It's Hip to Be Square: Processing Credit Cards On Your Phone
It’s safe to say, of late, you can do just about everything but brush your teeth with an iPhone. You’re always wondering what else the creatives at Apple are going to think of next. Well, the next marvel is credit card processing using any credit card with your phone!
In December 2009, Jack Dorsey, the founder of Twitter, launched a new application that allows iPhone users to process credit cards using their phones. Under a new venture, called Square, Dorsey hopes to take credit card processing to a new mobile high.
To use the credit card processor, the user needs to attach a specialized dongle to the headphone jack of the iPhone, (it even works with an iPod touch, as it uses the wireless function to process the transaction). Then, using a specialized application, the user can swipe a credit card through the dongle and process the charge. (Food for thought — if it uses the headphone jack to attach to...will it soon be available for any mobile phone that uses wireless?)
As Dorsey plans to give the actual dongles away — You have to ask “how is he going to make money through this?” Well it will be through the application required to process the credit card transaction. App downloads are a big business in the Apple world, and Dorsey has been quoted to say he might charge $1 per application download in order to make money on his Square idea.
The guys that will benefit the most with this type of application are small businesses that are often forced to go on a cash basis for sales, as they cannot afford to pay the transactional costs associated with having a card machine. Think street vendors, seasonal businesses, or businesses that do not have a traditional brick and mortar location. The attic clearout in the next street garden may be Square run!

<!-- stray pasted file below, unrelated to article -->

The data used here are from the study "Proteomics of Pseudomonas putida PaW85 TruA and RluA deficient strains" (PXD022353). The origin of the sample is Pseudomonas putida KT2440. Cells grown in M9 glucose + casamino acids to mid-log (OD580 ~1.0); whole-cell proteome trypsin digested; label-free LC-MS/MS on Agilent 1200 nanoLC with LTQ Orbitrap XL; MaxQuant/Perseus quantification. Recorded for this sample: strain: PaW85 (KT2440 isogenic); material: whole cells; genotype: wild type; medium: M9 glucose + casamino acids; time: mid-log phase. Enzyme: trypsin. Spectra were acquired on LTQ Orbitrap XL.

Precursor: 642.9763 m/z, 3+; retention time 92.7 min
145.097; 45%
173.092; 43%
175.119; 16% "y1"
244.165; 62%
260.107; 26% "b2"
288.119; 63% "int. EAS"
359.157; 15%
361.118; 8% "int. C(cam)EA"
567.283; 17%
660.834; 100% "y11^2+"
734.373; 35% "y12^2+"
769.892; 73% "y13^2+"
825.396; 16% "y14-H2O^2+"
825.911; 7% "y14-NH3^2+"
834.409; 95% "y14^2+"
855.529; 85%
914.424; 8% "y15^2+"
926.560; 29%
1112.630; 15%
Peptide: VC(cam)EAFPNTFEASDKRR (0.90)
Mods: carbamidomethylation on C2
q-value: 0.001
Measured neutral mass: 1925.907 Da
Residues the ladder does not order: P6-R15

- As with anything, each comes with its fair share of disadvantages or drawbacks.
- Credit card processing is only available if the network is available. Go out of network and one is out of luck. While a business owner might look at each sale as “make or break,” it may not constitute an emergency call. Who verifies those emergency calls when the cell phone advertises “emergency calls only”?
- What about the criminal element? As the device does not require much verification for the transaction to take place, are we increasing credit card fraud? What about con artists starting sham businesses with the purpose of running up unauthorized charges for the day?
- Could a third party steal the credit card processing information as it is being processed? Could blue-tooth technology or other method allow the theft of mobile credit card processing data? Just like the fear at ATM machines, this iPhone or iPod taking payment actually belongs to a person that may have tampered with the device in order to collect your personal information.
- The dongle is attached at the bottom of the cell phone. It might get damaged, fall out, or be stolen. While the inconvenience to a headphone user would be minimal, the impact to a small business owner about to lose their day’s credit card sales could be phenomenal.
How much of an impact will Square actually make in the mobile phone world? It is hard to say, since the focus is mostly on the small business owner right now. Competition is usually a good thing, driving companies to improve their products, lower prices, or do something else to maintain or grow their market share.
In January 2010, another company called Mophie, was scheduled to launch a new cell phone that has a credit card reader included at the bottom of their IPhone. Using third party software, this reader will also allow the cell phone owner to process credit cards over their phone. As the reader is an integrated part of the cell phone, it appears that damage to the reading device is minimized.
What will the future of credit card processing hold for you?
This is a guest post by Tahera, a writer and editor based in Manchester, England. Her extensive marketing and finance background allows her to run the successful website, Financial Facts. Read more articles by Tahera:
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